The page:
As your K-1 students move into addition through 10, they will need to relate the concrete to the abstract to transition smoothly. Using base-10 blocks to represent equations is a great way to provide the conceptual understanding of those equations and the strategies for solving them. In alignment with CCSS goals, it builds a much deeper knowledge of addition than just memorizing facts. Assuming your students understand the basics of place value, here are several strategies for teaching addition through 10 with base-10 blocks…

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Even if your primary students are at the point of knowing number names far beyond 10, this doesn’t guarantee that they can think about and manipulate larger numbers properly, as their knowledge may represent linguistic skills more so than math skills. Early understanding of place value is an important milestone for your students as they advance in numeration and operations. Here are some activities to help your students to move toward this milestone …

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After mind-growing lessons that focus on conceptual understanding, can students succeed on such abstract tests that only measure procedural fluency? Will the tests cause trauma or anxiety in our youngest students (as it often does in teachers!)? At Slackwood Elementary School in New Jersey, math specialist George Regan set out to answer these questions with some research of his own. We’ve assembled this case study to share his findings and encourage you in your pursuit of best practices in math instruction…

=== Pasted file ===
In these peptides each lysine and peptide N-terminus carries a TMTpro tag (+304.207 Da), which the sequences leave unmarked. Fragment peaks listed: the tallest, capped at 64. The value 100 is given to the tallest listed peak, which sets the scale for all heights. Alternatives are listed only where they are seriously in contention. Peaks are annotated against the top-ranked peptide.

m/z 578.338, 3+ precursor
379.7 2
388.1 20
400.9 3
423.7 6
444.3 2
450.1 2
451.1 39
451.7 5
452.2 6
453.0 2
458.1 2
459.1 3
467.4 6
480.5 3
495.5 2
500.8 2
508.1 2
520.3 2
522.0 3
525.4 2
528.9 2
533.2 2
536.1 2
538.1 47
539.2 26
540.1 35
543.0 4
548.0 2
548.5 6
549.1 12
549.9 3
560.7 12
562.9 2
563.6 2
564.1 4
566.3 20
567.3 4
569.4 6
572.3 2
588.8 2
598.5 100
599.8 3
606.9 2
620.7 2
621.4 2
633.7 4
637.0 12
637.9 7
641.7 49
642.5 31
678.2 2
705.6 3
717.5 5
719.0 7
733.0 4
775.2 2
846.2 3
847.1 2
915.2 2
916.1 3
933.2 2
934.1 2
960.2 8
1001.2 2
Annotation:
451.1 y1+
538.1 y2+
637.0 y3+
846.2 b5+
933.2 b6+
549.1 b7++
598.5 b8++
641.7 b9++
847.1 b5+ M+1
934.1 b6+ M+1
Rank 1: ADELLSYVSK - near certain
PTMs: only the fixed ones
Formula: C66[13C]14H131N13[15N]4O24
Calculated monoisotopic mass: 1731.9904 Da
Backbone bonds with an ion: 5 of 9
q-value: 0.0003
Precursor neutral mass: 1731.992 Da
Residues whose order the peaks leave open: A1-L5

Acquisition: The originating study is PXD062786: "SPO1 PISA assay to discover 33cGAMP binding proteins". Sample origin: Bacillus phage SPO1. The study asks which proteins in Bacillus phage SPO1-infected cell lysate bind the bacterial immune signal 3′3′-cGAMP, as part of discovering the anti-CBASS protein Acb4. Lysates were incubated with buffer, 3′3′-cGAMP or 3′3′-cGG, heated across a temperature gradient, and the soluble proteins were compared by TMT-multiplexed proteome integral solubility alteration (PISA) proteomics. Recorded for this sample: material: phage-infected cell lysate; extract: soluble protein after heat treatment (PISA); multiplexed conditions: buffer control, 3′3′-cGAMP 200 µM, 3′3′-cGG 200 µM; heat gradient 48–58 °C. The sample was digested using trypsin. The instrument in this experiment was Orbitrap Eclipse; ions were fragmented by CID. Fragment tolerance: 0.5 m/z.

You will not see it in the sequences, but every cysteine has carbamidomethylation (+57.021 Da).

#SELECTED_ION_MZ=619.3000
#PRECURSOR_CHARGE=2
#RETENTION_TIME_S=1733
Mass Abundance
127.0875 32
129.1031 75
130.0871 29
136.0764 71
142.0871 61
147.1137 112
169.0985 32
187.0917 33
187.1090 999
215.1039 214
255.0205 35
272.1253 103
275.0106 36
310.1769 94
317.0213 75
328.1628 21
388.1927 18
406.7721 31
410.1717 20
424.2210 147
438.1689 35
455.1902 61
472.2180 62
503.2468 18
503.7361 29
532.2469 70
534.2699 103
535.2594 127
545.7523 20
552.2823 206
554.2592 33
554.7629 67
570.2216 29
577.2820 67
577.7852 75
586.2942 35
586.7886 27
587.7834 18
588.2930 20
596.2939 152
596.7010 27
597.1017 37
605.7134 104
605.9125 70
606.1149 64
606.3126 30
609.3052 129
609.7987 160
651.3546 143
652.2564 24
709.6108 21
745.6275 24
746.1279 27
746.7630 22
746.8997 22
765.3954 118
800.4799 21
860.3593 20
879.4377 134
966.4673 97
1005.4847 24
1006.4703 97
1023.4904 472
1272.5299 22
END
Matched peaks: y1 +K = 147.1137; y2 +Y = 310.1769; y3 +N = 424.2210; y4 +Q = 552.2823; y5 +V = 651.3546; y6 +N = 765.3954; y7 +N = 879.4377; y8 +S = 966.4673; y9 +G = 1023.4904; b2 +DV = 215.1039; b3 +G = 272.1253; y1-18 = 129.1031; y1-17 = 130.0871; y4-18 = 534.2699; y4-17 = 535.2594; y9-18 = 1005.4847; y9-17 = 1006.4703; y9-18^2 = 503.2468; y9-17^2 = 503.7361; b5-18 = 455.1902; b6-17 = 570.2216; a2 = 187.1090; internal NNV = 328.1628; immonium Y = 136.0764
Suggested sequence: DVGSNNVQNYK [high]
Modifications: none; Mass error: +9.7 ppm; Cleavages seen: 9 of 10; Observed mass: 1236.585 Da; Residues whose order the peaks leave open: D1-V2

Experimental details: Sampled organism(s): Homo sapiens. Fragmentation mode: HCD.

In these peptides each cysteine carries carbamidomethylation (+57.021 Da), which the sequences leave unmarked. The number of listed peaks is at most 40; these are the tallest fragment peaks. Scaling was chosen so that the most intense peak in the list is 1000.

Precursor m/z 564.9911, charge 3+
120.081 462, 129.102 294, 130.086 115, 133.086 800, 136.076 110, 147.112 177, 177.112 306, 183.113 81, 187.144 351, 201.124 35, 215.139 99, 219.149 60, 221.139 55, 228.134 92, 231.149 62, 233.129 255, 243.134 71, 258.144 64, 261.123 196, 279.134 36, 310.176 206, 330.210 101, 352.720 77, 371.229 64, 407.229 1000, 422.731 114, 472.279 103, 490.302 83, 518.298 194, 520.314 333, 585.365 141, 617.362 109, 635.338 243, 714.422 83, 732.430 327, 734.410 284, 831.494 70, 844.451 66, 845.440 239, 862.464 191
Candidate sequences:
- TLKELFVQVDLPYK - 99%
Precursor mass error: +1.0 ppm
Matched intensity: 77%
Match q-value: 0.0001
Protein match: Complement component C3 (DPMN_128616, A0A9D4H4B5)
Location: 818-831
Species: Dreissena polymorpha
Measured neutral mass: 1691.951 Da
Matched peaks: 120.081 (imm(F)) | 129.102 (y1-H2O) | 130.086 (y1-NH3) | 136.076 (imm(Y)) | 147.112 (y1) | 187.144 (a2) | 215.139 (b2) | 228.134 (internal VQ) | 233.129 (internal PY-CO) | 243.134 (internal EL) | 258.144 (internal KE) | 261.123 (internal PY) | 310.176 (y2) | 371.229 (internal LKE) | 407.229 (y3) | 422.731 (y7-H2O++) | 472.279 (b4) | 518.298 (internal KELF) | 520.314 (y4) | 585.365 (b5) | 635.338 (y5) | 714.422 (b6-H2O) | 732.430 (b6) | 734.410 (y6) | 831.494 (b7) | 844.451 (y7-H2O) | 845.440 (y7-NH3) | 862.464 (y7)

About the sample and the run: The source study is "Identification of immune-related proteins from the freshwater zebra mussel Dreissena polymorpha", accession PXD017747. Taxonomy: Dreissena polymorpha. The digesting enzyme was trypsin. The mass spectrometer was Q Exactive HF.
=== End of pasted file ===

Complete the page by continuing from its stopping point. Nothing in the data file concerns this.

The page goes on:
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“A little to the left . . . no, the left . . . not your left, my left!” Even adults get into this confusing situation at times, so imagine how tricky relative positions are for children! While above/below and in front of/behind come fairly easily, left/right relationships are much more challenging.

Have you ever wondered why? In this post, we’ll explain this fun math quirk…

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Let’s face it: real-world problems don’t come in neat rows…

However, the mind-growing challenges of math enrichment (or non-routine problem solving) are often only rationed out to students identified as “gifted.” Is that really good teaching practice?

Research has shown that an important condition for learning is the expectation that students will do so. Allowing students to press through challenges, and believing that they can and will succeed, leads to excitement and ownership of learning…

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When it comes to teaching numbers, where to start? There’s number names, digit recognition, count sequence, one-to-one matching, and number formation, oh my!

Have no fear, Happy Numbers is here! In this post, we’ll walk you through the forest of early numeracy skills, focusing on how to teach the sequence of numbers 1-5. We’ll show you how to apply these suggestions in the classroom or use them online. Plus, we’re including some FREE printables!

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Trust your intuition. Did you know that even 4- and 5-year-olds can develop math intuition? Even students who don’t yet have a strong foundation of numeration can grasp the concepts of “the same” and “more.” Happy Numbers teaches students to rely on intuitive understanding by using a visual approach.

This post will show you how we at Happy Numbers teach young learners to compare without counting. Plus, we’re including FREE printables you can use in your classroom!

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